As for the three brothers, two of them fall in love and the eldest one, Saji, loses the only friend he had to a tantrum he throws out of false sense of dignity. The death of this innocent man leaves a lasting mark on the characters indirectly – by bringing a woman and child into the pitiful abode with no romantic connections. The idea of positive feministic influence on a house full of disoriented men without romantic implications is empowering, fresh and subtle at the same time. Romance is also an important theme – Bobby and Bony fall in love with two different characters and eventually bring them home too – but both the love sequences blossom in a song and are not given too much screen time. Babymol, Bobby’s love interest, is the strongest female character who stands up for herself but is still influenced by the conservative norms of romance because of which she holds on to Bobby despite his shallow sense of male ego that often attempts to push her beyond her boundaries. She is a typical female character that is conservative and modern at the same time, much like the rest of the characters written carefully and unquestionably. The writer and the director have carefully advocated female empowerment but haven’t gone out of their way to enforce the ideal on the story.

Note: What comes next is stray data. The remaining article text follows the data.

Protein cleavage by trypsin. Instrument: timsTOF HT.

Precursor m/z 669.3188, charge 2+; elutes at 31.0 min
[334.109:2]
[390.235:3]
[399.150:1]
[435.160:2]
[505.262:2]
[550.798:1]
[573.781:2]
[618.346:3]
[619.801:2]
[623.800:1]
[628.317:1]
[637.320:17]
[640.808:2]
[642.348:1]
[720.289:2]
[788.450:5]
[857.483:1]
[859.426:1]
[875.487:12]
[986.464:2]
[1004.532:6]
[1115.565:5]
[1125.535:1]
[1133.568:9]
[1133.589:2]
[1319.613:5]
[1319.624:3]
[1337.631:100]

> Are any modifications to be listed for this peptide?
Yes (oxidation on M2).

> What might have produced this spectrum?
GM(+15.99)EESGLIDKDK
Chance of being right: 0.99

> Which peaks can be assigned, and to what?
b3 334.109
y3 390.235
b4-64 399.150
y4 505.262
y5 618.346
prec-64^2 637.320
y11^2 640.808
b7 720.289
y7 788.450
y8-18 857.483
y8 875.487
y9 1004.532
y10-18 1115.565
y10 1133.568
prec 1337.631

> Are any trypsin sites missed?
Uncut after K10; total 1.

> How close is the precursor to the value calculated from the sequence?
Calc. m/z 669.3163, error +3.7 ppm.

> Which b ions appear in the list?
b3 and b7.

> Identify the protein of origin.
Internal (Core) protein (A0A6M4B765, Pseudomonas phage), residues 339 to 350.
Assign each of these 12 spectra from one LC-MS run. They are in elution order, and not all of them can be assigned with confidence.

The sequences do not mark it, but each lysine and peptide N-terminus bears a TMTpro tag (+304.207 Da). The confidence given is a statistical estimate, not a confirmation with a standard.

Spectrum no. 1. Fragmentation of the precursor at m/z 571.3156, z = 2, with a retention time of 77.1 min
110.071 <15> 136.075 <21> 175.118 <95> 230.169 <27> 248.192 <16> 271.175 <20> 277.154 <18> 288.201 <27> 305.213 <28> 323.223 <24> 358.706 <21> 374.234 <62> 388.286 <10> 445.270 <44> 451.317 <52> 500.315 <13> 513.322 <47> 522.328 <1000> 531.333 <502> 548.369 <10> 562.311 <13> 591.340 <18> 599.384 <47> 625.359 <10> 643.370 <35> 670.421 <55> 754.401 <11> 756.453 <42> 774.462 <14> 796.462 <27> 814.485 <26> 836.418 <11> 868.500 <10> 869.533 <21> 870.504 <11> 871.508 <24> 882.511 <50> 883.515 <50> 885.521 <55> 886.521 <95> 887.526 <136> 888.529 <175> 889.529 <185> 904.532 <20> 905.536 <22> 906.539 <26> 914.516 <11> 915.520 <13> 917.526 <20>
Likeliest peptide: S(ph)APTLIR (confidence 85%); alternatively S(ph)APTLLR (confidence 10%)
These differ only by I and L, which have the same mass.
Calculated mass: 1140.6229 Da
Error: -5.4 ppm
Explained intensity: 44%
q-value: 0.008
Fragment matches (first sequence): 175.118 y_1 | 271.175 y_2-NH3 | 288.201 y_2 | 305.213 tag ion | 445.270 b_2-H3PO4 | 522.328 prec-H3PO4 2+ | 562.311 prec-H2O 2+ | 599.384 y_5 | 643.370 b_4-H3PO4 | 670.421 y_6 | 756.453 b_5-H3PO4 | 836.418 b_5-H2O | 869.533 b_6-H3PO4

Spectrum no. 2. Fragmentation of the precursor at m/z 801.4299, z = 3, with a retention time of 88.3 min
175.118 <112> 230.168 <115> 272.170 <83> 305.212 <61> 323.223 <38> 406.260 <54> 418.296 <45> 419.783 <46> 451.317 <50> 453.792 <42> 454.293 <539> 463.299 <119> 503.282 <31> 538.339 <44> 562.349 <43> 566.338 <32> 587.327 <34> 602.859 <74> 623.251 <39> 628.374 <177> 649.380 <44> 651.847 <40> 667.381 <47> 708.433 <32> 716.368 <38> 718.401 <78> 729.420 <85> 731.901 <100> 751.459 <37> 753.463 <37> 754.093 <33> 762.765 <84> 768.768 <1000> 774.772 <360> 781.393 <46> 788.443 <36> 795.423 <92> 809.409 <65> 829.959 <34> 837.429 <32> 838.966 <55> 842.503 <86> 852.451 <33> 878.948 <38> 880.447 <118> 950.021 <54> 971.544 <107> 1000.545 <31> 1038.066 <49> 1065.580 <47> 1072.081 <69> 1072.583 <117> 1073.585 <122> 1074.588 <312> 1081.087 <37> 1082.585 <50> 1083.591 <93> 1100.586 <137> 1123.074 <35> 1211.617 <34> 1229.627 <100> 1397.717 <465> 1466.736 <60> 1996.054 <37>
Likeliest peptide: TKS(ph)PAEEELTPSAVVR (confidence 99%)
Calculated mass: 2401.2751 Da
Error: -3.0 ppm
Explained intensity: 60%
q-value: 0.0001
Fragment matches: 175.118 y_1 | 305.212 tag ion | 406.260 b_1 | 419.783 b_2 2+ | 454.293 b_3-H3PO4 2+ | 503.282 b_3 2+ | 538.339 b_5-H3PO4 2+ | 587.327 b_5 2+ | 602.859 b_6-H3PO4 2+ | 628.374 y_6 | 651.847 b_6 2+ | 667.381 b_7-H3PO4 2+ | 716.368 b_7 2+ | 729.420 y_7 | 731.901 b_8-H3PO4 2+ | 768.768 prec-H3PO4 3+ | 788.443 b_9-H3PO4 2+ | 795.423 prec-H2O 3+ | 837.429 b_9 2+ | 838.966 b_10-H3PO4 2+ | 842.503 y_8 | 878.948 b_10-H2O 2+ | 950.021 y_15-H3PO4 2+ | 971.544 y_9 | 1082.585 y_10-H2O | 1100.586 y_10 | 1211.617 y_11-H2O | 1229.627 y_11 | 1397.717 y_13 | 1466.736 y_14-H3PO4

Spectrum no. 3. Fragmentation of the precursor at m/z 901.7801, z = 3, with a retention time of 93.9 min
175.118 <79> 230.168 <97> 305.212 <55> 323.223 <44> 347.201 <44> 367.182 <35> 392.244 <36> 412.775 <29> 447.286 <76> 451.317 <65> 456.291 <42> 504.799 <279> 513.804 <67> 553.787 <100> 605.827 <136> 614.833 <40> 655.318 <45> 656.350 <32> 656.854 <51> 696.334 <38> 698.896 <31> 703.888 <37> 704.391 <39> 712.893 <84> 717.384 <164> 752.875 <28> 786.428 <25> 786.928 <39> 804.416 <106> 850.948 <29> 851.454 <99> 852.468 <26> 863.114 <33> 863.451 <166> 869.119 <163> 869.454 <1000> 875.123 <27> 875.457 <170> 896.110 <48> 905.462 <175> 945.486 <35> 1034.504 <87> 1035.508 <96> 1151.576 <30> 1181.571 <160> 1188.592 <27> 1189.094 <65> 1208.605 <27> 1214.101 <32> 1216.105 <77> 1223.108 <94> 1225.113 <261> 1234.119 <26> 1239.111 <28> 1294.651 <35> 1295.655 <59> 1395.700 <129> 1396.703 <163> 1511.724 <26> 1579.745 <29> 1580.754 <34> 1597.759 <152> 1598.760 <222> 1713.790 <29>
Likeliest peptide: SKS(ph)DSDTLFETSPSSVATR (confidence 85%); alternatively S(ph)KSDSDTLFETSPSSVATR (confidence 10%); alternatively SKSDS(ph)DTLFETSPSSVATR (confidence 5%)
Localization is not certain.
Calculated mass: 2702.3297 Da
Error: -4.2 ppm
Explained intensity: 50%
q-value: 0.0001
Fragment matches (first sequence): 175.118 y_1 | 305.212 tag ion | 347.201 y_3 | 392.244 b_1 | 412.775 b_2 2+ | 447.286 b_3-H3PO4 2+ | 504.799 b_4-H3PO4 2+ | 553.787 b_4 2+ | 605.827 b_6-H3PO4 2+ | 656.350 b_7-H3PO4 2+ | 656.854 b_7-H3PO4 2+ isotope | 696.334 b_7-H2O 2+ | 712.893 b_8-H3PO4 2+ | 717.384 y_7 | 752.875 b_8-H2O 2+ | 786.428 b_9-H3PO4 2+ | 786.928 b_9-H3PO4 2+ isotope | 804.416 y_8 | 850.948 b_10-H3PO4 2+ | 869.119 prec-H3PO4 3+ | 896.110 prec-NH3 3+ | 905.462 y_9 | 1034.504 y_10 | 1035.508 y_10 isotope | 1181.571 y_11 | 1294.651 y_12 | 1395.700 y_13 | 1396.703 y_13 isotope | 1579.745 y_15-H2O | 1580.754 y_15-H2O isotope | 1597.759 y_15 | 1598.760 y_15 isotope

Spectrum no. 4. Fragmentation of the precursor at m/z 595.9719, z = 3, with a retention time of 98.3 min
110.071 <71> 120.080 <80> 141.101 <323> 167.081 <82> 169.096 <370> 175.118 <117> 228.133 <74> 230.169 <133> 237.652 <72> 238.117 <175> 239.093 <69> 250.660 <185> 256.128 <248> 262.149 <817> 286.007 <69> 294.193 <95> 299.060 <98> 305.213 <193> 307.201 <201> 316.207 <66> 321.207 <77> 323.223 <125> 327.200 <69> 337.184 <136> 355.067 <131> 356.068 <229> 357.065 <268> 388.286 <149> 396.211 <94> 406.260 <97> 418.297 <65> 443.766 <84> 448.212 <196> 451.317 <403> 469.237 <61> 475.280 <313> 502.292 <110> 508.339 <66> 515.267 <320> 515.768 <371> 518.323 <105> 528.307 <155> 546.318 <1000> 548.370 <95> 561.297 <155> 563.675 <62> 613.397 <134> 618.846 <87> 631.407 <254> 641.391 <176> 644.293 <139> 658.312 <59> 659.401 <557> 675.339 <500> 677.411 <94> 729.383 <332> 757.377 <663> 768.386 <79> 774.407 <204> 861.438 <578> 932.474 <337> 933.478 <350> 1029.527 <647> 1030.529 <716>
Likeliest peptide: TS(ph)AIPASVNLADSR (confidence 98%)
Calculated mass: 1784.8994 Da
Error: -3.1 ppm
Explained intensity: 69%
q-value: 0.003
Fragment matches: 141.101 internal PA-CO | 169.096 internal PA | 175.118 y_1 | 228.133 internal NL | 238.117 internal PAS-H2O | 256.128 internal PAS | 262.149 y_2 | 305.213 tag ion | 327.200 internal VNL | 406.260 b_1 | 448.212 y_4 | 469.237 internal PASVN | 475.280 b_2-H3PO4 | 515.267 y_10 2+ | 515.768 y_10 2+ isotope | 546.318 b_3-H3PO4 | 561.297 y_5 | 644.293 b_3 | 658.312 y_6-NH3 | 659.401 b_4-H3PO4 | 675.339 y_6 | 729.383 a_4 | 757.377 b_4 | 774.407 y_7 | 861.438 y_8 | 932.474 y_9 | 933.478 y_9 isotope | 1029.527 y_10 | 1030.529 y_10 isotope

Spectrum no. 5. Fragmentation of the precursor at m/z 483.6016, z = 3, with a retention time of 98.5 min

While all these characters make way for each other through their simple yet emotionally evoking journeys, an anti-hero based in the popular theme of toxic masculinity, obtaining an edge over the rest through an elevated sense of identity while the rest suffer from self victimization, is Shammy. A mysterious personality with a cold smile, narcissistic passive aggressiveness and OCD, Shammy poses a challenge to the brothers and keeps the story going. This character is the only one in the movie for whom the audiences would expect a penalizing ending, but Narayanan plays it differently as he concludes to infer that such levels of toxic masculinity that almost lingers on misogyny, is mental illness. Shammy does get the end he deserves as the brothers capture him but Narayanan does not penalize him – carefully balancing the expectations of the audience for him and not penalizing or mocking mental illness. The movie does give a positive end to a mental condition with Saji, who, despite his poor orientation, realizes he needs a therapist and ends up crying his heart out to move on for better.